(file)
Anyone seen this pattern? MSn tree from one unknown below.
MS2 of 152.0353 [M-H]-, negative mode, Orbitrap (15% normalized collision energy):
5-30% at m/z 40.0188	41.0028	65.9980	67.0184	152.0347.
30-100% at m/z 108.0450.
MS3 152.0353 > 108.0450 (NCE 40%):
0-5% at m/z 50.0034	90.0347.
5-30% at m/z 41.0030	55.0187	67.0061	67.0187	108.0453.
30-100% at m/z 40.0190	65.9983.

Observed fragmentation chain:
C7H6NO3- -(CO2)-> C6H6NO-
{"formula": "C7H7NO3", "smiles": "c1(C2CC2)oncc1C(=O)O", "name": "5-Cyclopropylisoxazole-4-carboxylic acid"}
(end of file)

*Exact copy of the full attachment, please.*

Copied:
Anyone seen this pattern? MSn tree from one unknown below.
MS2 of 152.0353 [M-H]-, negative mode, Orbitrap (15% normalized collision energy):
5-30% at m/z 40.0188	41.0028	65.9980	67.0184	152.0347.
30-100% at m/z 108.0450.
MS3 152.0353 > 108.0450 (NCE 40%):
0-5% at m/z 50.0034	90.0347.
5-30% at m/z 41.0030	55.0187	67.0061	67.0187	108.0453.
30-100% at m/z 40.0190	65.9983.

Observed fragmentation chain:
C7H6NO3- -(CO2)-> C6H6NO-
{"formula": "C7H7NO3", "smiles": "c1(C2CC2)oncc1C(=O)O", "name": "5-Cyclopropylisoxazole-4-carboxylic acid"}